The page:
- Jackson man to cast electoral vote for Trump; others trying to dissuade him (11/29/16)51
- Man killed by vehicle had been charged with domestic assault (11/30/16)
- Former Cape council member dies, remembered as 'wonderful public servant' (11/29/16)1
- Post-election taunts reported at Jackson schools (12/2/16)25
- Woman accused in three robberies disguised herself as man (11/29/16)5
- Business notebook: New store shows faith in Scott City district (11/28/16)
- Burglary suspect apprehended inside Jackson garage (12/4/16)
- Missouri chamber to honor Cape's John Mehner (11/30/16)6
- Poplar Bluff man accused of enticement, child porn in Scott County sting operation (12/4/16)
- Men who pulled father, son from burning car near Naylor honored by highway patrol (12/1/16)
Greatest generation passing into history
The men and women who served in the U.S. military during World War II have always been held in high esteem, but it wasn't until half a century had passed that they were recognized as what has become the well-known "greatest generation." But it wasn't just for their wartime efforts that so many of today's aging population are admired. They also exemplify an era when morality and ethics were highly valued and when an entrepreneurial spirit propelled America into the world power it is today.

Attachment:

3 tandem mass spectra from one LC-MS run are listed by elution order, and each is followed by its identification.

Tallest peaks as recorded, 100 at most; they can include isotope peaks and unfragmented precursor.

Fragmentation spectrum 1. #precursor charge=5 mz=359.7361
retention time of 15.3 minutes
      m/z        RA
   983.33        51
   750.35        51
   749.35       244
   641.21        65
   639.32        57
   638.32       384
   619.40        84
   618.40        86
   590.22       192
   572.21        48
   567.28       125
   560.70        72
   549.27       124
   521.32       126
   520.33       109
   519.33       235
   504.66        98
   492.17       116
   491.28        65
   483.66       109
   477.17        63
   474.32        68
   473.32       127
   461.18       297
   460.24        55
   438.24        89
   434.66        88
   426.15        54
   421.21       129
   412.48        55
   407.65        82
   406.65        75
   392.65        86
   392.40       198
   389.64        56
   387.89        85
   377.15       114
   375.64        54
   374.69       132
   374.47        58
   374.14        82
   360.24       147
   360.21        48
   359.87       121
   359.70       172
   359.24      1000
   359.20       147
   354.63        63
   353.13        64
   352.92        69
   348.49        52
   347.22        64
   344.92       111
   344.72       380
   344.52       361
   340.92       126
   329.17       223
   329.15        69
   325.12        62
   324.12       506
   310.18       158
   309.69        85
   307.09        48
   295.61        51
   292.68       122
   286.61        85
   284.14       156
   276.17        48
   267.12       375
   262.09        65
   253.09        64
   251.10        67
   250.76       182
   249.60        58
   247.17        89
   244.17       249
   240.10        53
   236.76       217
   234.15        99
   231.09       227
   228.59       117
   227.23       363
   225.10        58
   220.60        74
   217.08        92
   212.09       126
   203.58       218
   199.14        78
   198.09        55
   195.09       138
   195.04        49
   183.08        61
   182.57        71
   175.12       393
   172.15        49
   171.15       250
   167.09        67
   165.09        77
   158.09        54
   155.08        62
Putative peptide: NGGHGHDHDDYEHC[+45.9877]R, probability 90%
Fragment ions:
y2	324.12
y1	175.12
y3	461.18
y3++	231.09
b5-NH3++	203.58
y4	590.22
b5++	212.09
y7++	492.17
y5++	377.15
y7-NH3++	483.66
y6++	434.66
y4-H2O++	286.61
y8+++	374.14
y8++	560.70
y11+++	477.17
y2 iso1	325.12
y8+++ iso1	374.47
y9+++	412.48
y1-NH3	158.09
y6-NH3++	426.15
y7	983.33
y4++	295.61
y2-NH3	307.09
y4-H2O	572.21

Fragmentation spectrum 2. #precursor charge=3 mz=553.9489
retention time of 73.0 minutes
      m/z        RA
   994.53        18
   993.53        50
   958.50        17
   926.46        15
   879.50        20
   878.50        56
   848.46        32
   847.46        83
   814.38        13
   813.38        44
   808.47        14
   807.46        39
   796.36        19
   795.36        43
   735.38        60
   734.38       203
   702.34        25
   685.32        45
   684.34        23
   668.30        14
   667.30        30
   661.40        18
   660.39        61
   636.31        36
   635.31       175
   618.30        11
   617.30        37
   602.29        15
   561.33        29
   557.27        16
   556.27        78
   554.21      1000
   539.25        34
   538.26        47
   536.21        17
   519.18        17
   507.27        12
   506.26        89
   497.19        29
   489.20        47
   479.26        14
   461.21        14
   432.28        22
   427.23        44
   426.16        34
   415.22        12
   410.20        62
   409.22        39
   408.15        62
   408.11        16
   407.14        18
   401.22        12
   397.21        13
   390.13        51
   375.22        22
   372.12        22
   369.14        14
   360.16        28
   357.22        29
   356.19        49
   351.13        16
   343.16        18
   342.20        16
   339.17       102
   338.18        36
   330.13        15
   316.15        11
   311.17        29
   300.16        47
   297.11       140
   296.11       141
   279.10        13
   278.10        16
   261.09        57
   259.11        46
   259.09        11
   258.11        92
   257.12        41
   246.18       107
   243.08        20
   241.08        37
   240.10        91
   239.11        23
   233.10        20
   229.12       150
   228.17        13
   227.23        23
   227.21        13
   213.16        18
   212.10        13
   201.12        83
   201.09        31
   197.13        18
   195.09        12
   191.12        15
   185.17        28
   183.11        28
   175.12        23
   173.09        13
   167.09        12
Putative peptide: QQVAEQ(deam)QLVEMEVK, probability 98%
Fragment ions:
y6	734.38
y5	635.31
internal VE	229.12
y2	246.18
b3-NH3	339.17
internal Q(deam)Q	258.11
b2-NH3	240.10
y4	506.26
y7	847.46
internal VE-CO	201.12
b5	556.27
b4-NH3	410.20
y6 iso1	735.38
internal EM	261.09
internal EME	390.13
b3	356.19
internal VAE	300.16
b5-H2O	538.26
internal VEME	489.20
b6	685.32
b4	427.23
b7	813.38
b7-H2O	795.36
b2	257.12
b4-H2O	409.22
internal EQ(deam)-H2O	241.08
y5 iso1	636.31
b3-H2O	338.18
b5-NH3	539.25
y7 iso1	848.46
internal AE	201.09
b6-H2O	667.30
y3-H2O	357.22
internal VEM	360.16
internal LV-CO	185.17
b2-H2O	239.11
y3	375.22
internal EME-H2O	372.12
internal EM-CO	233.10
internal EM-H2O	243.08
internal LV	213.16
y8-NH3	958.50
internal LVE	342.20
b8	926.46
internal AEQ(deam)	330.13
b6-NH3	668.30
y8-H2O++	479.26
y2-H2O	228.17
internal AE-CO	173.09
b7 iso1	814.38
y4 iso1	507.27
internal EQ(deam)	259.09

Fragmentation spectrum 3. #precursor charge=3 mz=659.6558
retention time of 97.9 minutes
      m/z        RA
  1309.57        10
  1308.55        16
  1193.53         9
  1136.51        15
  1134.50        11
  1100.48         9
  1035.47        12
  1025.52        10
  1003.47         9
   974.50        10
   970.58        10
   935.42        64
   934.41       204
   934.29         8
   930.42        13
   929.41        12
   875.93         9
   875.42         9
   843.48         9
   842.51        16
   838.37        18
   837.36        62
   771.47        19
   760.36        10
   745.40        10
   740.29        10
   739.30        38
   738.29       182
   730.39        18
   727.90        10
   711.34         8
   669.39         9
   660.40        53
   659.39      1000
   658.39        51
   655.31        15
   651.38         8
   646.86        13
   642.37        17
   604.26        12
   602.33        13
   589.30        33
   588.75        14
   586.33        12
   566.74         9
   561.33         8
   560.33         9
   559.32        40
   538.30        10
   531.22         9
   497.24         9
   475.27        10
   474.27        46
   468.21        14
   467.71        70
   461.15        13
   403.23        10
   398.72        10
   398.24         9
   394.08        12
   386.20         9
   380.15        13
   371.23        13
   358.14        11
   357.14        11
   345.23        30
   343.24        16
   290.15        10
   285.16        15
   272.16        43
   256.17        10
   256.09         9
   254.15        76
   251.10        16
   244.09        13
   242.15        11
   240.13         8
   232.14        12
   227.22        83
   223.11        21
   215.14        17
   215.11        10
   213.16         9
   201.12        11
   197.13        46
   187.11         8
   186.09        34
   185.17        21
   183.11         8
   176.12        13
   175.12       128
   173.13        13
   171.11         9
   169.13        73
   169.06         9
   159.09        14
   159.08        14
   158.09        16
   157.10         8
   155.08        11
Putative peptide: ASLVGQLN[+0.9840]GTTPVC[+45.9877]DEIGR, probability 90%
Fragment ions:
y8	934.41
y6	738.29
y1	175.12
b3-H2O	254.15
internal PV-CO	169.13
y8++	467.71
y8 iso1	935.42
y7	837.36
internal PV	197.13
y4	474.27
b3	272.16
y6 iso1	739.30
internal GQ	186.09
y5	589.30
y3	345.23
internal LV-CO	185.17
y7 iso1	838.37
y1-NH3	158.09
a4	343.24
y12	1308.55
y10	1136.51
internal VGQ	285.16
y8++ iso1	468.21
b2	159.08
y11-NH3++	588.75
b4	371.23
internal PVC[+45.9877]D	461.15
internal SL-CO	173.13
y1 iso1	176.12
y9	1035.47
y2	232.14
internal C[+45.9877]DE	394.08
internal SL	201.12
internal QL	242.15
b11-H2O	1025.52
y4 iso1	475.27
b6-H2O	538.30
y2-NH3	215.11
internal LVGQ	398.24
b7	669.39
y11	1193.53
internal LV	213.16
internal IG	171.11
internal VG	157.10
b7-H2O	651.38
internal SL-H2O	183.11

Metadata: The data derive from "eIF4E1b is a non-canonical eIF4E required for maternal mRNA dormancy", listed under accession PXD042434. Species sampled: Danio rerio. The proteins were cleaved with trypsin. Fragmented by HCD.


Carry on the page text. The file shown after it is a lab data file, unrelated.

Sadly, the greatest generation is dwindling by large numbers. Federal officials say World War II veterans are dying at the rate of nearly 1,000 a day. By 2008, funerals for veterans of World War II and the Korean War will peak, meaning most of those generations will be gone.
It is fitting, then, that Americans of every generation are recognizing the contributions of the greatest generations in so many ways. Last week's Veterans Day tributes in schools and at war memorials are evidence of a deep and abiding interest in honoring those who have given us so much. One extra benefit of this attention has been renewed admiration for veterans who have served in later conflicts, up to and including the current Operation Enduring Peace.